Teachers will face the greatest pressure of their careers during the coming weeks, a local union representative has warned.
Schools are entering the final term for assessment of pupils working towards National 5, Higher and Advanced Higher qualifications.
With just over 10 weeks left to the Scottish Qualifications Authority’s deadline for provisional grades, teachers will be pulling out the stops to give their students the best chance of the marks they deserve.
But with exams cancelled and results based on teachers’ judgement, David Farmer, of the Educational Institute of Scotland’s Fife branch, said secondary school staff will be under unprecedented pressure.
Fife teachers returned to work on Monday after the Easter holidays for the final push of the 2020/21 academic year, and their counterparts in Dundee, Angus and Perthshire will return on Monday.
They taught pupils remotely from January until the phased return, which saw secondary pupils back in school part-time from March 15.
Over the coming weeks pupils will sit a series of tests and assessments in place of exams.
Mr Farmer, EIS Fife publicity officer, said: “The workload pressures for the next few weeks are going to be greater than they have ever been on any group of teachers in Scotland.”
Although advised not to by the union, many teachers will work extra hours to ensure their pupils complete coursework and are assessed properly, he said.
“I don’t really see how teachers are going to be able to address the issues around SQA assessment in secondary schools in their nationally-agreed 35-hour weeks,” he said.
“Our advice to members will be to stick to their contracted hours but we are mindful that members may well not stick to their these hours, in order to get these tasks done.”
The workload pressures for the next few weeks are going to be greater than they have ever been…”
David Farmer, EIS Fife
He also questioned the alternative assessment model produced by the SQA and said there was surely a “more equitable and less pressured system”.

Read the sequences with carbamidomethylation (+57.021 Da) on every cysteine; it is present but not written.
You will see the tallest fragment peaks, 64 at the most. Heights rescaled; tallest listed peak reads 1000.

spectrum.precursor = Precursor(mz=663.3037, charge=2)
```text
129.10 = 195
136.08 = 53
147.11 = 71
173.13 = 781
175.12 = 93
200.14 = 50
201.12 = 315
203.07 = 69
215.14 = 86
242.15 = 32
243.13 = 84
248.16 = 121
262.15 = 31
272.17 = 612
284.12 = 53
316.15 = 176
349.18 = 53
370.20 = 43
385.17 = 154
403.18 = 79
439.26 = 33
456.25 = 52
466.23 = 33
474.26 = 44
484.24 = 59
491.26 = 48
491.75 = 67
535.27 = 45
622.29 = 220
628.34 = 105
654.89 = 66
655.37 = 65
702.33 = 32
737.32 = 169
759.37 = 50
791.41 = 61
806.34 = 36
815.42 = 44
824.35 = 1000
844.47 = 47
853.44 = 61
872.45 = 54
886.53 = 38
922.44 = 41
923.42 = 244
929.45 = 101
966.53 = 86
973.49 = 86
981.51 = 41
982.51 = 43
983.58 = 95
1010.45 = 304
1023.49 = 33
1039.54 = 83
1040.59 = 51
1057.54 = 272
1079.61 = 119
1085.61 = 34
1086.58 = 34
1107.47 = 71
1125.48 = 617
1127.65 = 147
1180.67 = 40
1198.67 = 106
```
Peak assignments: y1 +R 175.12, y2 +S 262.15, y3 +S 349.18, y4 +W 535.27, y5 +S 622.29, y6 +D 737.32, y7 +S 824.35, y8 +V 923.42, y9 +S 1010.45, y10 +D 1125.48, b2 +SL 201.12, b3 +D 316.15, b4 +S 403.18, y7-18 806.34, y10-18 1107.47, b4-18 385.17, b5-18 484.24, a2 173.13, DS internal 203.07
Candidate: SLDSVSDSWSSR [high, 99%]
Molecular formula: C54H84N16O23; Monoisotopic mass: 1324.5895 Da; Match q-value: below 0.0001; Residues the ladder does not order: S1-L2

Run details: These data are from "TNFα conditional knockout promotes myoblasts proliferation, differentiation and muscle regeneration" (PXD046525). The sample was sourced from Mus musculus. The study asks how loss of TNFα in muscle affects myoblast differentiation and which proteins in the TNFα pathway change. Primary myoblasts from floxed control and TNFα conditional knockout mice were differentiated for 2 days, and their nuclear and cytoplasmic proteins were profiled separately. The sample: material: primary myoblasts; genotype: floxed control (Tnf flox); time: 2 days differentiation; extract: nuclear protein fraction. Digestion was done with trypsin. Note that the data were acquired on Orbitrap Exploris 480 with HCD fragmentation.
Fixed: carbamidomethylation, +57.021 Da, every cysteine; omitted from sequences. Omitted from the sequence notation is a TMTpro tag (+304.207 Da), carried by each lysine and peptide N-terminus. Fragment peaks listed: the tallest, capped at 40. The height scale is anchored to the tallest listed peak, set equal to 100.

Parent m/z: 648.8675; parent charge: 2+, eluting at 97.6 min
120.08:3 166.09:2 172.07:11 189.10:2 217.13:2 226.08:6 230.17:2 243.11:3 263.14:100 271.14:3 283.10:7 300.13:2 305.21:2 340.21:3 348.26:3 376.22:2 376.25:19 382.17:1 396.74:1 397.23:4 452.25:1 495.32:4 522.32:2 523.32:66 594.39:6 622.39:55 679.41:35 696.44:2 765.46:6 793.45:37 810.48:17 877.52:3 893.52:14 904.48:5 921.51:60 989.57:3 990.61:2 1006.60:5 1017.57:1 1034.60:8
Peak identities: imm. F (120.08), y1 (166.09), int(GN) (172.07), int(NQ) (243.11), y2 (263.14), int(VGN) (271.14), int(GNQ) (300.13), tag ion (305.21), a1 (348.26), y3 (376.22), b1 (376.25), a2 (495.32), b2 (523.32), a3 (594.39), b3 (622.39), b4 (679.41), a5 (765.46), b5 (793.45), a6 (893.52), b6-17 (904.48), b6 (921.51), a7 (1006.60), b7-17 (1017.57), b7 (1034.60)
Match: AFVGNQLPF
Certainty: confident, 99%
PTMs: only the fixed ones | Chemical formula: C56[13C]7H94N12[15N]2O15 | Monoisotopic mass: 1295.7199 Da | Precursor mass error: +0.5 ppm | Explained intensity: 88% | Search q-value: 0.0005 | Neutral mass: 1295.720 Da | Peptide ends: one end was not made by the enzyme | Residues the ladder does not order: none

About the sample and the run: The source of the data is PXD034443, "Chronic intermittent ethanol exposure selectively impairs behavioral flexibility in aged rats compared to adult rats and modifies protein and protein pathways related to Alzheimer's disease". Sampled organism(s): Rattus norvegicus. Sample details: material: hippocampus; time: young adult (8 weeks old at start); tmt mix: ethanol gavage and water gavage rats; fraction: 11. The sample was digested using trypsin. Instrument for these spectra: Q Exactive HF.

Amid concerns about the impact of this burden and the wider pandemic on teachers, he also said the union was ready to support those whose mental health suffers.
He said: “We will be asking any members who have issues around their wellbeing to contact us or the EIS nationally for support and counselling.
“We don’t have any hard, collated evidence of how members have been impacted in terms of mental health and wellbeing by the pandemic, but anecdotally we are aware that teachers, like those in other work situations, have been impacted by the lockdowns and some of the situations that have arisen in schools in that period from August to December.”
The Scottish Government has pledged a one-off payment of £400 teachers critical to assessing and marking national qualification courses, in recognition of the additional workload.
An SQA spokesman said: “We fully appreciate that this is a challenging time for teachers and lecturers across Scotland and we thank them for all their hard work and commitment to their learners.
“The National Qualifications 2021 Group, which includes the EIS, has co-created this year’s alternative certification model.
“The group has been clear that there is no requirement to replicate a full formal exam or prelim diet this year and that results need to be based on demonstrated attainment by assessment in a flexible way to suit local circumstances.
We fully appreciate that this is a challenging time for teachers and lecturers across Scotland…”
“SQA has provided a flexible and consistent framework for schools and colleges this year, including detailed guidance, material and support, based on assessment standards that teachers and lecturers are familiar with.”
Anxious pupils have already spoken out about assessments they say are exams in all but name.
A petition launched by Baldragon Academy pupil Deni McGurty, 16, calling for a rethink of the system has gathered 7,500 signatures.